Indian PM Narendra Modi meets Obama at White House
Indian Prime Minister Narendra Modi has met US President Barack Obama at the White House over dinner, ahead of formal talks on Tuesday.
The two leaders "exchanged anecdotes about their first few days in office, to see if they had anything in common", India's foreign ministry said.
Earlier, Mr Modi met the CEOs of top global firms in New York in an effort to persuade them to invest in India.
He assured them that he was committed to liberalising the economy.
Mr Modi is on his first trip to America since being elected in May, after the US lifted a visa ban brought in on grounds of religious intolerance.
The former chief minister of Gujarat has always denied wrongdoing during riots in 2002, in which more than 1,000 people, most of them Muslims, were killed.
As well as the president, Mr Modi met Vice-President Joe Biden and other top US officials at the White House dinner reception on Monday night.
A foreign ministry spokesman described the conversation between the two leaders as "convivial and comforting".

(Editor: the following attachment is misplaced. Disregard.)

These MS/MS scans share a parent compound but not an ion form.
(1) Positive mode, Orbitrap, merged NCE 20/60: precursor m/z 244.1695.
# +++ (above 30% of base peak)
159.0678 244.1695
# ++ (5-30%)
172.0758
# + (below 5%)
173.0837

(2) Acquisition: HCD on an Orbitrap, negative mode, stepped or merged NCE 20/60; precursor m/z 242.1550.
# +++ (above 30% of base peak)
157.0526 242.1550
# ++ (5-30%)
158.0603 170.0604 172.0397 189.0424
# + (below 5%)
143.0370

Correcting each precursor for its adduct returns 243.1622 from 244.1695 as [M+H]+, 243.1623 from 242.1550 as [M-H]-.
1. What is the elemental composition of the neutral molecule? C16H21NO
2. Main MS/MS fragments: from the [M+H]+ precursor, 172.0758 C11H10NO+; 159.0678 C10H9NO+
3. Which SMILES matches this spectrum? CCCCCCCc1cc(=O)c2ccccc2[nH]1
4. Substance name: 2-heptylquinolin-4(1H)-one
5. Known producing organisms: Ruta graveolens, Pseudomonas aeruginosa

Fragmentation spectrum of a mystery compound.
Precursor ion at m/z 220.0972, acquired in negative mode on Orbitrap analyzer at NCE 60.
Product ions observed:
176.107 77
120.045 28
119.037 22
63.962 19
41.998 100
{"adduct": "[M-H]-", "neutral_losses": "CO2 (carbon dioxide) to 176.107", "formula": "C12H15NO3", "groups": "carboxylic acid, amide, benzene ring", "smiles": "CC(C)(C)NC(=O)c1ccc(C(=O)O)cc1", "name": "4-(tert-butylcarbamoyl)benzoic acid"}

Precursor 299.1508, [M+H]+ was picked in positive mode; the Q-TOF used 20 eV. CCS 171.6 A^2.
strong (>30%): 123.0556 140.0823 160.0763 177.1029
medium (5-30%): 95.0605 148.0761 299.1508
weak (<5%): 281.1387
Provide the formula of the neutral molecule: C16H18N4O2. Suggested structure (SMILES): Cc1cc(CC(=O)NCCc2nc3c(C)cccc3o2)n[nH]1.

President Obama greeted Mr Modi with "Kem chho?" (How are you?) in his mother tongue Gujarati and Mr Modi responded in English with "Thank you very much Mr President", Syed Akbaruddin told reporters.
Mr Modi gifted the president a copy of Gita, one of the most revered texts of Hinduism, a rare photo of Martin Luther King at Rajghat, the memorial of India's independence leader Mahatma Gandhi, and a copy of a speech he gave in India, he added.
The Indian leader did not eat at the dinner as he is observing a nine-day religious fast, but he told President Obama to "please go ahead as normal" while he sipped warm water, officials said.
The two leaders are due to hold official talks on Tuesday.
Earlier on Monday, the prime minister met top American business leaders to seek investments to drive India's manufacturing sector.
On Sunday, he addressed thousands of Indian-Americans with a speech at Madison Square Garden.
Mr Modi told the crowd that the 21st Century was "Asia's century" and repeated his promise to cut red tape, develop infrastructure and make it easier for companies to do business in India.
Analysts say Mr Modi's visit has generated huge excitement among Indian Americans who believe that he could help portray India as a rising global power.
Delhi and Washington have strong security and trade ties, but relations have deteriorated in recent months.
Among the issues causing tension are:
- India's refusal to sign a global trade deal
- A row over alleged American surveillance on the governing Bharatiya Janata Party (BJP)
- A diplomatic spat involving an Indian envoy to the US
On the first day of his visit, Mr Modi used a speech to the UN to renew his country's call for reform of the Security Council.
India has long lobbied for a permanent seat on the Security Council.
Mr Modi also said he wanted peace talks with Pakistan but insisted it should create an "appropriate atmosphere".